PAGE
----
Tuesday, June 23, 2009

Curses! I am again censored

Our blogging chum, Jason Corsello, a.k.a. Human Capitalist http://www.humancapitalist.com/, decided not to publish my comment to his recent post regarding SuccessFactors http://humancapitalist.com/?p=696. I am not sure why someone so in love with social interaction via the web would decline to publish what I still think is a very fair comment to his original post. I did call out certain factual inaccuracies and lack of diligence on his part, and for these perhaps he is a little embarrassed, or perhaps he viewed my anonymous commentary as unfair, or worse, malicious. I can assure you that neither of those things is the case. I simply believe that if one is willing to discuss a topic in an open forum, one should also be willing to accept critical analysis. If not, the behaviour is a little like a government saying it supports free speech, unless it's critical of the government.

Now, I can be critised on the fact that I post anonymously, despite a long tradition of anonymous authors including notably, Herbert W. Lovelace - The Secret CIO, who published a great column for years in Information Week. However, I am not going to duck a passionate debate when the reader, in theory at least, benefits from a great discussion. If my commentary was factually incorrect or logically flawed, why not call me out and tell me why my arguments are flawed or unfair? If Jason thinks I am being unfair, I am happy to publish his remarks, whatever they are, here. Now with full disclosure, following is the exact text of the comment still awaiting final moderation on the Human Capitalist blog:

5. Techsphinx June 17th, 2009 at 5:27 am

Your comment is awaiting moderation.

The different data that you and Grandpa had prompted me to do some research. Sad to say but Jason, I am shocked that you do not know how to read financial statements given your job.

You neglected to add cost of revenue for SF FY2004, which was $4.3m making for $15.4m in total expenses on the income statement. Add back estimated capital expenditures and deferred commissions, it’s probably very close to $17m in TOTAL expenses.

Also, Success Acquisition Corp. was the recapitalisation entity used by Greylock when they recapped the company in 2001 and brought Lars in. The company had operated as Success Factor Systems, Inc. since 1993! As evidence http://web.archive.org/web/19980612175043/www.successfactors.com/aboutsfs/ From SF’s 1998 web page, see the bottom of the page.

While technically it was a new entity, it was simply a restructuring of an already existing company. Your logic would be like saying Authoria was founded in 2008, because that is when Beford Funding bought the IP from “old Authoria” and brought in a new management team to run the company.

Last, I would like point out two of the most important “factors” that I consider when thinking about this company. 1) Lars has created loads of value for his shareholders since taking over in 2001, like him or not, and company is very well positioned in the space, 2) SuccessFactors blatantly lied about its financial performance to the analyst community and the media prior to the filing of its S-1. Surely, you remember the furor surrounding SF when everyone found out what the real numbers were. Tread carefully in all things.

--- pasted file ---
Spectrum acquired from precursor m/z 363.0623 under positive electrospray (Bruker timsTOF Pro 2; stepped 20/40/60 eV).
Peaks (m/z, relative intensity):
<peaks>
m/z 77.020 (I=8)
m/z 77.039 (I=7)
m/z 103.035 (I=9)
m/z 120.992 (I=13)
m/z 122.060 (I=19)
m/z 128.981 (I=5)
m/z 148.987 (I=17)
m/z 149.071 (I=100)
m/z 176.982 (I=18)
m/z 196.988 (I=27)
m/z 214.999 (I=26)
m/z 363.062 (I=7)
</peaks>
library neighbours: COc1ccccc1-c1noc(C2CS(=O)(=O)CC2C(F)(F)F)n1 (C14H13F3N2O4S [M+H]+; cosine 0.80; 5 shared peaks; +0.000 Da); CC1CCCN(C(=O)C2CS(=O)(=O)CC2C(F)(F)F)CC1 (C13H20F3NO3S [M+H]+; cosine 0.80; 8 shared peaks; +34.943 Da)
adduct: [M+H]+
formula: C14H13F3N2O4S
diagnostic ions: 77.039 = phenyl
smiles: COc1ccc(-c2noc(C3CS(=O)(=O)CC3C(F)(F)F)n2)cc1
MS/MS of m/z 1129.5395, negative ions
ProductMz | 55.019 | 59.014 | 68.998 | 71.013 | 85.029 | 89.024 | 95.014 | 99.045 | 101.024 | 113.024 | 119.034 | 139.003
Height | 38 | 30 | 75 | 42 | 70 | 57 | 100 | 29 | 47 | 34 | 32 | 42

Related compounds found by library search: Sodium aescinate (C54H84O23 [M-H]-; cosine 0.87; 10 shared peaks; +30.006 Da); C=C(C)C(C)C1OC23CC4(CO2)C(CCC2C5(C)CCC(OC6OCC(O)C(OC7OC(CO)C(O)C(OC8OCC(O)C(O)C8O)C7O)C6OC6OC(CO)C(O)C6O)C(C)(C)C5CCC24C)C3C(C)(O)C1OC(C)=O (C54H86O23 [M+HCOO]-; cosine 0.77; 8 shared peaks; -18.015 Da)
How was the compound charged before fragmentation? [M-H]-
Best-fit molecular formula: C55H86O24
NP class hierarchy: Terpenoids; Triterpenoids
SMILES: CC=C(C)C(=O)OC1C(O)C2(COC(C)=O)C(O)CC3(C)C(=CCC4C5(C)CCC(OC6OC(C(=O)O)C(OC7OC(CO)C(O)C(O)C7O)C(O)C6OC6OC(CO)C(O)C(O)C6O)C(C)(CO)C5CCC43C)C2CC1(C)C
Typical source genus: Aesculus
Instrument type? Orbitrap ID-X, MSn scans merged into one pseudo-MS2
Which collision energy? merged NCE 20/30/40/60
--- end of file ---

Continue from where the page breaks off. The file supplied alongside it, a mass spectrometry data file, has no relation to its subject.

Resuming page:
One mark for Grandpa.

Friday, June 12, 2009

My new favorite blog, Twitter Backlash

After commenting on Jason Corsello's blog a few days ago (http://humancapitalist.com/?p=695) in which I complained that his recent use of Twitter, instead of his blog, devalued his content, I considered a lengthy post here ranting about the ridiculous hype and lack of real value regarding Twitter.

In my opinion, Twitter is the Paris Hilton of web technologies, i.e. initially attractive, distracting, but ultimately almost devoid of value. And, like the lovely Ms. Hilton, it demands far more attention and fuss than it could possibly warrant.

But, rather than go on-and-on here, the blog Twitter Backlash (http://twitterbacklash.squarespace.com/) provides a thorough and thoughtful set of commentary about Twitter. Of particular value is the following post, http://twitterbacklash.squarespace.com/journal/2009/5/4/the-medium-is-the-message.html, wherein Twitter is examined in the context of the groundbreaking work of Marshall McLuhan relating to media. Now THAT is good blogging.

Last, every time I think of McLuhan, this following epic scene from Woody Allen's Annie Hall immediately comes to mind. Wait until the end...it's worth it.

Wednesday, June 3, 2009

Kenexa rebrands its website

Kenexa rebranded this week launching a new website and logo. I must say, it is a tremendous improvement is most regards. Kenexa's previous site was seriously ugly and not very helpful for those interested in the company. I can't seem to mention this enough but, the Lawson website is still the world champion for awful websites in HCM technology.

While I really like the new colors and logo for Kenexa, I am not so sure about their "i x e = s" concept. It is really gross oversimplification, and Kenexa's explanation of the concept, and reference to Martin Luther King therein, is a bit of bullshit. I mean really, is it in anyway appropriate to associate a company with someone of the stature of Martin Luther King and the American civil rights movement? On the other hand, given the restricted amount of neurons that the universe has seen fit to distribute to HR professionals, perhaps this is a shrewd marketing decision and the HR folks will lap it up and forget to ask Kenexa any probing questions about their technology.

It was an overdue makeover, but good for Kenexa in finally undertaking it.